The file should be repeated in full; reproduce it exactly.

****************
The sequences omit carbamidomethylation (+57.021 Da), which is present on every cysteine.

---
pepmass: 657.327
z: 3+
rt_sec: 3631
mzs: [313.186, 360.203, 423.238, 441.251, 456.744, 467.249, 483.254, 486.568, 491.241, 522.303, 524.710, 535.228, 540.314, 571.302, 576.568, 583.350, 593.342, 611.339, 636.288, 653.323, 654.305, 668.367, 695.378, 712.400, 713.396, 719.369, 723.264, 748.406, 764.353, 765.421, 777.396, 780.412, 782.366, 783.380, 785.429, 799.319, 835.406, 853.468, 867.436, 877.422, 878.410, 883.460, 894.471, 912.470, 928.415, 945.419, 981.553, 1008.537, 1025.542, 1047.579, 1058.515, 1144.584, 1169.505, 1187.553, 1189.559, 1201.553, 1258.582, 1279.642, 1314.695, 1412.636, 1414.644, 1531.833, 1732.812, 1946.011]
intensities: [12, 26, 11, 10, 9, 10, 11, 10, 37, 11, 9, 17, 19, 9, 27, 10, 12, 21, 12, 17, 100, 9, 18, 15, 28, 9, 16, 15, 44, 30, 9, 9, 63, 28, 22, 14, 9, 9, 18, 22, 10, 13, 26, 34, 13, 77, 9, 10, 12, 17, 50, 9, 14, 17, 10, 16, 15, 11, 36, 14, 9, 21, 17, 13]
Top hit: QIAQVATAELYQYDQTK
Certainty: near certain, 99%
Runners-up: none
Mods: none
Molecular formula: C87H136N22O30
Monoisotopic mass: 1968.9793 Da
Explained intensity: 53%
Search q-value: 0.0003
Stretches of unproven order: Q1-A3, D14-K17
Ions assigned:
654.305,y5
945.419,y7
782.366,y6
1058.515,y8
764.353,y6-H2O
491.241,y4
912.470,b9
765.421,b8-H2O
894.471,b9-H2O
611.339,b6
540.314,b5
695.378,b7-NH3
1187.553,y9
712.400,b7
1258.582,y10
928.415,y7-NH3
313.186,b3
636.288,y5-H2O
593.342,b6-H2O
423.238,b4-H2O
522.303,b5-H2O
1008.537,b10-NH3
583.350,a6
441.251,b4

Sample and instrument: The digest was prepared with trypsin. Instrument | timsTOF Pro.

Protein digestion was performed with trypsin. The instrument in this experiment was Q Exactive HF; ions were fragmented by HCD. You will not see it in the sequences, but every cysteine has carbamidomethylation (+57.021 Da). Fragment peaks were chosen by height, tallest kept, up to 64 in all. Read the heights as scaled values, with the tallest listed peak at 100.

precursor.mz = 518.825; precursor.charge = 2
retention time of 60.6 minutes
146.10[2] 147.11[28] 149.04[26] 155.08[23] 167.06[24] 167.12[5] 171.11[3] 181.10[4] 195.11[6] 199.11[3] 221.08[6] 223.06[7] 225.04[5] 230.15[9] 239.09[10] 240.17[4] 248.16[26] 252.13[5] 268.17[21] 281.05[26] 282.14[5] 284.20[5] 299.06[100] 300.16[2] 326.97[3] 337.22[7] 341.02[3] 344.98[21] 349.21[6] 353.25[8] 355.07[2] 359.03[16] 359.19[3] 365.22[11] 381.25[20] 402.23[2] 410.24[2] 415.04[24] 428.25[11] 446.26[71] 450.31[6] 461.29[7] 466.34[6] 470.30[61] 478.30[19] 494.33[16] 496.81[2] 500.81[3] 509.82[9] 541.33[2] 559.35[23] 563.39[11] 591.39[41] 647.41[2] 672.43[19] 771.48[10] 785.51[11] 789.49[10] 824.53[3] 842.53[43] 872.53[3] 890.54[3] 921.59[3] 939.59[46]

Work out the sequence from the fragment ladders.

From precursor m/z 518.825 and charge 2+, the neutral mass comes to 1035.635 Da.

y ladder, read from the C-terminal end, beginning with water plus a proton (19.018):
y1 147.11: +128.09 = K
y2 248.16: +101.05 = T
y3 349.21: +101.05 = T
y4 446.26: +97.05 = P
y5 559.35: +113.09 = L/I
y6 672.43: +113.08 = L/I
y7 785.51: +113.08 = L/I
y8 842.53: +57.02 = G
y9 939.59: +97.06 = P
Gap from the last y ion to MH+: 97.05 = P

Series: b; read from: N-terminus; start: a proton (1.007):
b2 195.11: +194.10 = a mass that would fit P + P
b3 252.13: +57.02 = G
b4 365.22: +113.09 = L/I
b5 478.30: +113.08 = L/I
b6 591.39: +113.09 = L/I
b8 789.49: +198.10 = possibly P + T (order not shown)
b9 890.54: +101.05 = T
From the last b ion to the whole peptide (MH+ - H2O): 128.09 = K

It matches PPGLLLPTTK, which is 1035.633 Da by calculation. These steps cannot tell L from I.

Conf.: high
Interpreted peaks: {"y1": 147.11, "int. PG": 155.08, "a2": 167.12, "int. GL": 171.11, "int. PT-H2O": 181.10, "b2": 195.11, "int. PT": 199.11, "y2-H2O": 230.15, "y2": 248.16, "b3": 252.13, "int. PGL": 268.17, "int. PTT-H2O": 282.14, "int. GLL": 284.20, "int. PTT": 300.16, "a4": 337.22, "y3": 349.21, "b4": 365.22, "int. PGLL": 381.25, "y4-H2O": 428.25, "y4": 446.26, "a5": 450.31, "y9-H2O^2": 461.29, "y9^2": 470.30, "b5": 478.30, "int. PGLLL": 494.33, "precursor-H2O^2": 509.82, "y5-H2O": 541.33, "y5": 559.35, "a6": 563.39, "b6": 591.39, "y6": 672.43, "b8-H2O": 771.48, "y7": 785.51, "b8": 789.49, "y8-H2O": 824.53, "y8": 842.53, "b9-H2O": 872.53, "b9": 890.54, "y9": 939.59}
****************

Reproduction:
The sequences omit carbamidomethylation (+57.021 Da), which is present on every cysteine.

---
pepmass: 657.327
z: 3+
rt_sec: 3631
mzs: [313.186, 360.203, 423.238, 441.251, 456.744, 467.249, 483.254, 486.568, 491.241, 522.303, 524.710, 535.228, 540.314, 571.302, 576.568, 583.350, 593.342, 611.339, 636.288, 653.323, 654.305, 668.367, 695.378, 712.400, 713.396, 719.369, 723.264, 748.406, 764.353, 765.421, 777.396, 780.412, 782.366, 783.380, 785.429, 799.319, 835.406, 853.468, 867.436, 877.422, 878.410, 883.460, 894.471, 912.470, 928.415, 945.419, 981.553, 1008.537, 1025.542, 1047.579, 1058.515, 1144.584, 1169.505, 1187.553, 1189.559, 1201.553, 1258.582, 1279.642, 1314.695, 1412.636, 1414.644, 1531.833, 1732.812, 1946.011]
intensities: [12, 26, 11, 10, 9, 10, 11, 10, 37, 11, 9, 17, 19, 9, 27, 10, 12, 21, 12, 17, 100, 9, 18, 15, 28, 9, 16, 15, 44, 30, 9, 9, 63, 28, 22, 14, 9, 9, 18, 22, 10, 13, 26, 34, 13, 77, 9, 10, 12, 17, 50, 9, 14, 17, 10, 16, 15, 11, 36, 14, 9, 21, 17, 13]
Top hit: QIAQVATAELYQYDQTK
Certainty: near certain, 99%
Runners-up: none
Mods: none
Molecular formula: C87H136N22O30
Monoisotopic mass: 1968.9793 Da
Explained intensity: 53%
Search q-value: 0.0003
Stretches of unproven order: Q1-A3, D14-K17
Ions assigned:
654.305,y5
945.419,y7
782.366,y6
1058.515,y8
764.353,y6-H2O
491.241,y4
912.470,b9
765.421,b8-H2O
894.471,b9-H2O
611.339,b6
540.314,b5
695.378,b7-NH3
1187.553,y9
712.400,b7
1258.582,y10
928.415,y7-NH3
313.186,b3
636.288,y5-H2O
593.342,b6-H2O
423.238,b4-H2O
522.303,b5-H2O
1008.537,b10-NH3
583.350,a6
441.251,b4

Sample and instrument: The digest was prepared with trypsin. Instrument | timsTOF Pro.

Protein digestion was performed with trypsin. The instrument in this experiment was Q Exactive HF; ions were fragmented by HCD. You will not see it in the sequences, but every cysteine has carbamidomethylation (+57.021 Da). Fragment peaks were chosen by height, tallest kept, up to 64 in all. Read the heights as scaled values, with the tallest listed peak at 100.

precursor.mz = 518.825; precursor.charge = 2
retention time of 60.6 minutes
146.10[2] 147.11[28] 149.04[26] 155.08[23] 167.06[24] 167.12[5] 171.11[3] 181.10[4] 195.11[6] 199.11[3] 221.08[6] 223.06[7] 225.04[5] 230.15[9] 239.09[10] 240.17[4] 248.16[26] 252.13[5] 268.17[21] 281.05[26] 282.14[5] 284.20[5] 299.06[100] 300.16[2] 326.97[3] 337.22[7] 341.02[3] 344.98[21] 349.21[6] 353.25[8] 355.07[2] 359.03[16] 359.19[3] 365.22[11] 381.25[20] 402.23[2] 410.24[2] 415.04[24] 428.25[11] 446.26[71] 450.31[6] 461.29[7] 466.34[6] 470.30[61] 478.30[19] 494.33[16] 496.81[2] 500.81[3] 509.82[9] 541.33[2] 559.35[23] 563.39[11] 591.39[41] 647.41[2] 672.43[19] 771.48[10] 785.51[11] 789.49[10] 824.53[3] 842.53[43] 872.53[3] 890.54[3] 921.59[3] 939.59[46]

Work out the sequence from the fragment ladders.

From precursor m/z 518.825 and charge 2+, the neutral mass comes to 1035.635 Da.

y ladder, read from the C-terminal end, beginning with water plus a proton (19.018):
y1 147.11: +128.09 = K
y2 248.16: +101.05 = T
y3 349.21: +101.05 = T
y4 446.26: +97.05 = P
y5 559.35: +113.09 = L/I
y6 672.43: +113.08 = L/I
y7 785.51: +113.08 = L/I
y8 842.53: +57.02 = G
y9 939.59: +97.06 = P
Gap from the last y ion to MH+: 97.05 = P

Series: b; read from: N-terminus; start: a proton (1.007):
b2 195.11: +194.10 = a mass that would fit P + P
b3 252.13: +57.02 = G
b4 365.22: +113.09 = L/I
b5 478.30: +113.08 = L/I
b6 591.39: +113.09 = L/I
b8 789.49: +198.10 = possibly P + T (order not shown)
b9 890.54: +101.05 = T
From the last b ion to the whole peptide (MH+ - H2O): 128.09 = K

It matches PPGLLLPTTK, which is 1035.633 Da by calculation. These steps cannot tell L from I.

Conf.: high
Interpreted peaks: {"y1": 147.11, "int. PG": 155.08, "a2": 167.12, "int. GL": 171.11, "int. PT-H2O": 181.10, "b2": 195.11, "int. PT": 199.11, "y2-H2O": 230.15, "y2": 248.16, "b3": 252.13, "int. PGL": 268.17, "int. PTT-H2O": 282.14, "int. GLL": 284.20, "int. PTT": 300.16, "a4": 337.22, "y3": 349.21, "b4": 365.22, "int. PGLL": 381.25, "y4-H2O": 428.25, "y4": 446.26, "a5": 450.31, "y9-H2O^2": 461.29, "y9^2": 470.30, "b5": 478.30, "int. PGLLL": 494.33, "precursor-H2O^2": 509.82, "y5-H2O": 541.33, "y5": 559.35, "a6": 563.39, "b6": 591.39, "y6": 672.43, "b8-H2O": 771.48, "y7": 785.51, "b8": 789.49, "y8-H2O": 824.53, "y8": 842.53, "b9-H2O": 872.53, "b9": 890.54, "y9": 939.59}